"Beniamino Bufano was widely recognized for his skilled craftsmanship & unique designs in sculpture. He worked on a grand scale, creating pieces that had mass & stature always with smooth edges & slick surfaces. He was born in San-Fele (Italy) in 1898 [sic], but moved to New York City with his family when he was still very young. Although he was educated by private tutors in his childhood, Bufano went on to study art at the Art Students League in New York in 1913." /// "Some of his best-known works include the statue of Chinese leader Sun Yat-sen in San Francisco's Chinatown, his 93-foot (28 m) sculpture Peace in coastal Timber Cove (near Jenner, California) and his Bear & Cubs at Kauikeaouli Hale in Honolulu, Hawaii. Examples of his distinctive& large-scale work can be found throughout the San Francisco Bay Area, & there is a Bufano Sculpture Garden at Johns Hopkins University in Baltimore, Maryland."
|1915 - "Peace," near Lake Merced, San Francisco, California (USA). By Benny Bufano [1890-1970]. Won first prize ($500) in the "Immigrant in America" contest...over 100 other submissions. Theodore Roosevelt singled out Bufano for praise and asked to meet him... Bufano chopped off his trigger finger and sent it to President Woodrow Wilson at the onset of World War I as a protest against the war." "Graced the entrance of San Francisco International Airport (SFO) for nearly four decades, is now located near Lake Merced."|
|1962 - "Peace," Timber Cove Inn, near Jenner, Sonoma County, California (USA). 72-foot tall obelisk by the naive/abstract Italian-born San Francisco sculptor Beniamino (Benny) Bufano [1890-1970]. Officially named "The Expanding Universe." Begun in September 1962, just weeks before the Cuban Missile Crisis, the 93-foot-tall [sic] concrete, lead, & mosaic sculpture is adorned with elements of the Madonna, Universal Child & a large, open hand -- themes of peace... From Bufano's perspective, a symbolic 'projectile' recalling the cold war's intercontinental ballistic missiles that in 1962 threatened life on earth... Bufano believed in peace, but he was...eclectic, suspicious, egotistical, occasionally hostile... Yet, Bufano's sculptures still survive &, given their hard material constituents and public ownership, will for years to come. [They] remind us of Bufano's challenge to remain vigilant in our defense of democracy, to cherish world peace, and to honor & protect the planet's children..." Click here for source of this quote.|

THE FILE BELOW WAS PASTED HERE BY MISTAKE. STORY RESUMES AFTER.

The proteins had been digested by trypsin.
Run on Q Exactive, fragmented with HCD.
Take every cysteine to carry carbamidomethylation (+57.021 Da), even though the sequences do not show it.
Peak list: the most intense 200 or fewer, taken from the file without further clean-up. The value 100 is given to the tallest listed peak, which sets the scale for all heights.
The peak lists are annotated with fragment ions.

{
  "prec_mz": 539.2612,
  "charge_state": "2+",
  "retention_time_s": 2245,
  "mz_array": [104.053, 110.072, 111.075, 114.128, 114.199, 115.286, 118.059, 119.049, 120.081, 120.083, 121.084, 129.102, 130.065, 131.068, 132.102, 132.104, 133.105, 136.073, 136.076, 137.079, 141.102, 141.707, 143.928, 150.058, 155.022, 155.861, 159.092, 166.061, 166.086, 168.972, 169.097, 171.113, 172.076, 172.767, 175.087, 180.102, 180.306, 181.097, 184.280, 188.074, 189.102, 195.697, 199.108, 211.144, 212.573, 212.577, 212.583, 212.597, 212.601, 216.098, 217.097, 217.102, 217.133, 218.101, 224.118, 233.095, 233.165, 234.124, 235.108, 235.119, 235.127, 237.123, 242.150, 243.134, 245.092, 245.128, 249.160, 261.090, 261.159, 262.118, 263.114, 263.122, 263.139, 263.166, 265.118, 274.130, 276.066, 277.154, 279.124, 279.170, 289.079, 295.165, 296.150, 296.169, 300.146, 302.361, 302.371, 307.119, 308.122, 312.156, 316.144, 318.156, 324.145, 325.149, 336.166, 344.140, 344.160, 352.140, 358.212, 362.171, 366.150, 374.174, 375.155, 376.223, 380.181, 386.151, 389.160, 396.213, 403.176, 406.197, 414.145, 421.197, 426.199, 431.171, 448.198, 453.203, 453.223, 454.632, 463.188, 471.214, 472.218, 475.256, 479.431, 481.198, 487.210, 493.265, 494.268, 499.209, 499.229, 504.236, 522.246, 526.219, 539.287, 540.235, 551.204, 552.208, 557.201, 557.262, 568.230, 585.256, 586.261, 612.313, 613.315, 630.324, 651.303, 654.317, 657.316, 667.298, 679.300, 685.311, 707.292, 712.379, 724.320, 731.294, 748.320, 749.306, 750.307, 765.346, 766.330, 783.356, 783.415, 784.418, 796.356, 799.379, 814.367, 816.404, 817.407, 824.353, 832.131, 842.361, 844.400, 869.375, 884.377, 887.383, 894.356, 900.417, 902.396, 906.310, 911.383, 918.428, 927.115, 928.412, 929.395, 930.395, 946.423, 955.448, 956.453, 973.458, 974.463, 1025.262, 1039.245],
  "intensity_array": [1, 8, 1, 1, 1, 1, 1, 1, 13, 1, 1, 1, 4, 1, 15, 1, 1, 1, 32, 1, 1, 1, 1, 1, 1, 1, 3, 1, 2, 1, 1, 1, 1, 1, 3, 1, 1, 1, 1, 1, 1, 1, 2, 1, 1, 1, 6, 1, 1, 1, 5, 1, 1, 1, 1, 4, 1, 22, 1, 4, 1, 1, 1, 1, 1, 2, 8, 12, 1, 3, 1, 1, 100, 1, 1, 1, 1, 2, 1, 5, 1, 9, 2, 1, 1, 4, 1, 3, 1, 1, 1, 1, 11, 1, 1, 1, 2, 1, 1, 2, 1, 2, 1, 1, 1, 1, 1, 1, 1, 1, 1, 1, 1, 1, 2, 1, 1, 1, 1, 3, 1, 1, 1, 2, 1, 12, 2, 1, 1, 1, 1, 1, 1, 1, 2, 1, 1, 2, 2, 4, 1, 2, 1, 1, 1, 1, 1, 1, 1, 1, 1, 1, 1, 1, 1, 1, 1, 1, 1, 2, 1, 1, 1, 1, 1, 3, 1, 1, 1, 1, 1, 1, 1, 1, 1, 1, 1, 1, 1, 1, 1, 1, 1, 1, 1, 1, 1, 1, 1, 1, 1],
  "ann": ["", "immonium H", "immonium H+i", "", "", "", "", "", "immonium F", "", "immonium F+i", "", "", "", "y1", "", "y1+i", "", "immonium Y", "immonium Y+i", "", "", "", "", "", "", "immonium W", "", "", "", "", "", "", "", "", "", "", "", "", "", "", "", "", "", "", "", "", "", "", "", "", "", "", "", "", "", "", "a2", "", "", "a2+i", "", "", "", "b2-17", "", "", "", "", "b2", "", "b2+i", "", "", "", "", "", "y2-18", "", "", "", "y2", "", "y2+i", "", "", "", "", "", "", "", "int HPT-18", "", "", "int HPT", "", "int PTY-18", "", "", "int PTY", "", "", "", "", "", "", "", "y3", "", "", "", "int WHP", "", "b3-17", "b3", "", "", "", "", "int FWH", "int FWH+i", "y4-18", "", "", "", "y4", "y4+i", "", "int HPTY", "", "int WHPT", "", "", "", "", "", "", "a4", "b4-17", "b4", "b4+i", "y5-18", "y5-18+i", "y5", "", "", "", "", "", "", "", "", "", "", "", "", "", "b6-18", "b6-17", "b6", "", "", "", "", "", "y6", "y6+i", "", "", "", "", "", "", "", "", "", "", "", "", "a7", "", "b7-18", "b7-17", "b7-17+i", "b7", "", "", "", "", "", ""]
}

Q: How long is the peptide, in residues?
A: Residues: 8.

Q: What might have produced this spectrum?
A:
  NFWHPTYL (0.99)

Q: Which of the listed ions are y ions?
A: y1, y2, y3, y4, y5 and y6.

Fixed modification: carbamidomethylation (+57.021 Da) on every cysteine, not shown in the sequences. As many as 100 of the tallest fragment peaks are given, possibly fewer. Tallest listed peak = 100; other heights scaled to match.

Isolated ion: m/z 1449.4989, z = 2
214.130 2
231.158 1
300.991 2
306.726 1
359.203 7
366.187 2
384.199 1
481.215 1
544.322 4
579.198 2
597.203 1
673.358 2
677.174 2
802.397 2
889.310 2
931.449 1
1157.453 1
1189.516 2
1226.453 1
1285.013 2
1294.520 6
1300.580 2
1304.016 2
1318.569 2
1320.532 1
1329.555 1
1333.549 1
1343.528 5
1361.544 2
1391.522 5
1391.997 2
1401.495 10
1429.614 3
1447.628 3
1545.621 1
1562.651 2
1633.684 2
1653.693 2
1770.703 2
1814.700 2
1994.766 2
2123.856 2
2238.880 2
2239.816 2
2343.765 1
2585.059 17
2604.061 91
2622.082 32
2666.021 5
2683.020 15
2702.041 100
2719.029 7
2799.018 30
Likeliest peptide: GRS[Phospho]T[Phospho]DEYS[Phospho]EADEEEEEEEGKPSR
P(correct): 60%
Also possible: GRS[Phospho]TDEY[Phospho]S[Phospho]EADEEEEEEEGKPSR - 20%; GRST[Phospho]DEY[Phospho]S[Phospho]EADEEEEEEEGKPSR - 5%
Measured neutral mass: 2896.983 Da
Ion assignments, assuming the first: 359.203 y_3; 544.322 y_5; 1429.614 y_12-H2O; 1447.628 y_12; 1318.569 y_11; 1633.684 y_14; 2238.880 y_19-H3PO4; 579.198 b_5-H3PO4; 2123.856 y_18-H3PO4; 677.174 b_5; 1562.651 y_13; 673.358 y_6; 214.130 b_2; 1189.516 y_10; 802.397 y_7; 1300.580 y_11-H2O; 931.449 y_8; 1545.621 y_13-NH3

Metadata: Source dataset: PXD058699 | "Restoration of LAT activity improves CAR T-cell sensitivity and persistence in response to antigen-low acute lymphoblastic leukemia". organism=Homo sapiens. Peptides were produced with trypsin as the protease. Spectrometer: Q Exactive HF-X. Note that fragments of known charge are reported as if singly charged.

|1967 - "Hand of Peace," Walnut Creek, California (USA). "A monument to peace by a famous artist, who reportedly cut off his trigger finger and sent it to President Woodrow Wilson to protest World War I, may soon adorn a Walnut Creek park. The nearly 5-ton sculpture is made of copper, mosaic & stained glass. The 30-foot-tall open-hand figure has stained glass around the fingers & a mural in the middle of the palm featuring a group of children. Above them, an inscription reads, "The children of the world shall inherit the earth." The sculpture sat relatively unnoticed in an office park in Walnut Creek on Quail Court from 1967 to 2009, when it was taken down for restoration. Four years after Italian-born artist Beniamino Bufano [1890-1970] installed his massive sculpture in Walnut Creek, he died. But now  the family that owns the sculpture has offered to let the city display it prominently for at least the next 25 years. The chosen spot is in downtown's Civic Park."|
|1968 - St. Francis of the Guns," Science Building, City College of San Francisco, San Francisco, California (USA). After the 1968 shootings of Bobby Kennedy & Martin Luther King Jr, San Francisco's Mayor Joseph Alioto led a voluntary gun turn-in program that accumulated a conveniently symbolic 1,968 weapons. Benny Bufano [1890-1970], an Italian-born Bay Area artist, was tapped to sculpt something with the melted gun metal (he mixed in some bronze so it wouldn't rust in the S.F. Bay dampness). Bufano sculpted "St. Francis of the Guns," a nearly 9-ft tall figure of a robed Catholic saint, his arms spread in peaceful greeting. On his robe, Benny created a mosaic mural showing the glowing heads of four of America's greatest assassinated leaders: Abe Lincoln, Martin Luther King Jr., Robert Kennedy & John F. Kennedy. The naive caricatures capture all four with worried frowns.|
|1970 - Plaques above Bufano's grave, Holy Cross Cemetery, Colma, California (USA). Includes prayer of Saint Francis - Prince of Peace - to the human congregation of the United Nations..."|
|1983 - Bufano Sculpture Garden, Homewood Campus, Johns Hopkins University, 3400 North Charles Street, Towson, Maryland (USA). The Bufano collection at Homewood includes Bactrian Camel, Bear & Cubs, Dromedary Camel, Snail, Ram, Elephant, Penguin, Penguins Praying, Cat & Horse.|